A Crash Course In Paper Editor In Chief Kim Hastreiter

I’d heard of her. She’s one of those names, you know the ones — first name only, dropped randomly into casual conversation to test you, to see if you can catch these sorts of oh-so-bohemian cultural references which indicate that the person doing the referencing is a person of Vast Knowledge and Infinite Connections. So, yes, I’d heard of her.

Kim.

It’s a name that you’re supposed to nod at knowingly, as though you, too, are on a first name basis. In my first year attending media parties, attempting to include myself in what I thought was the coolest club in the world, I used to nod and smile in (what I thought was) a charming way. Of course! I know her. But I didn’t. I learned via reference after reference that this was a woman of which you should have heard. A woman who was doing and has done Many Fabulous Things. The name gradually became ingrained in my media rolodex, but with no context in which to ground it.

All of this is why I really loved reading Guy Trebay’s piece on Kim (Hastreiter, if you’re not on a first name basis), the editor in chief of Paper magazine and, more importantly, “the coolest person in New York.”

I love her already. Trebay describes her as “a large 58-year-old woman who wears cherry-colored glasses and a linen smock, and is planning a hip replacement. That is hip, as in orthopedics, not as in ‘tragically.’” It’s sad how refreshing that was to read.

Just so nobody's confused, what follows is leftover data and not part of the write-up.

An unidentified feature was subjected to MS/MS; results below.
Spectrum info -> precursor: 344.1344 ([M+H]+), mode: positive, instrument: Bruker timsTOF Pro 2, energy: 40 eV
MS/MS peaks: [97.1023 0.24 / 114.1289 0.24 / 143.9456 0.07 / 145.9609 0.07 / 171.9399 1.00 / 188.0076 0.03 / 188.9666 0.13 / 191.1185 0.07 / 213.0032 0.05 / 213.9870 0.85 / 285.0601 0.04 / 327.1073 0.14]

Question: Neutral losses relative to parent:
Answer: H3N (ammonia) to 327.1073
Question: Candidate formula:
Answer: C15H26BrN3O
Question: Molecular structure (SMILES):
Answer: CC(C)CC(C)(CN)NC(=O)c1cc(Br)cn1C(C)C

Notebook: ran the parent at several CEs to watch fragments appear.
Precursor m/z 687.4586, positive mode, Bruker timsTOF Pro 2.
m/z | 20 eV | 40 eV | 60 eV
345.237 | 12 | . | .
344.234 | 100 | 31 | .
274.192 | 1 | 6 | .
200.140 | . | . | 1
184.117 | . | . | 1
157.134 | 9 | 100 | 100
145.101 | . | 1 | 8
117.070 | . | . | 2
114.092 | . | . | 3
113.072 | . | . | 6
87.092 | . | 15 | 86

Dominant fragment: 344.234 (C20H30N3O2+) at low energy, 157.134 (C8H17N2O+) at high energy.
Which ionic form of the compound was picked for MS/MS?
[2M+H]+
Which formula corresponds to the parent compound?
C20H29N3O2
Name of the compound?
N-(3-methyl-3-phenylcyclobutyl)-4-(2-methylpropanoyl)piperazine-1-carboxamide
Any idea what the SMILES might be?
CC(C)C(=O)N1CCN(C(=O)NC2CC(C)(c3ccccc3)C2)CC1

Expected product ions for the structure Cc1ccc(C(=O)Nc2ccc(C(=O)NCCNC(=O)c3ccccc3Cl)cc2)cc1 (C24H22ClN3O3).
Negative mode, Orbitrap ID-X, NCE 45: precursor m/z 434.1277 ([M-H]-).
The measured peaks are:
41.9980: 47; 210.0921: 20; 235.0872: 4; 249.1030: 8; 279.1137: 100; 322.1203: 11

Even more refreshing is that, as much as she is a person who knows everyone, she is also a person with “no imaginary velvet rope cordon[ing] off her cohort of acquaintances and friends.”

And that’s really nice to read. Because most of the profiles of the important fashion and other industry people are aspirational by way of exclusion; you can dream all you want of being invited to parties thrown by Carine Roitfeld, but it’s probably not going to happen.

Hastreiter even describes herself as an outsider. Upon hearing the news that she’d been nominated by the CFDA for theE ugenia Sheppard Award, she said, “I died. I’m like an artist, like an outsider person.”

According to Trebay, she even invites her interns to dinner at Indochine. Well, her interns or snowboarding gold medalist Shaun White. And in case you’re wondering what sort of an impact she’s personally had on the fashion industry, Trebay writes:

Among the designers whose cause she has championed over the past several decades are Isabel Toledo, Heatherette, the collective AsFour (now known as threeASFOUR), Mr. Olowu and also Geoffrey Beene, the legendary and legendarily prickly designer whose one-time fan letter to Ms. Hastreiter resulted in a friendship that went on to span decades.

The best aspect of Hastreiter might be the fact that she’s not one of those old-school New Yorkers who lament the death of downtown. “I hate when people say everything was so much better back then,” she said. “I live for the combustion that occurs when you bring together unlikely combinations of people and that’s the same as it ever was.”

It certainly is.

Paper Magazine Editor Is Powerful, but No Power Snob [NY Times]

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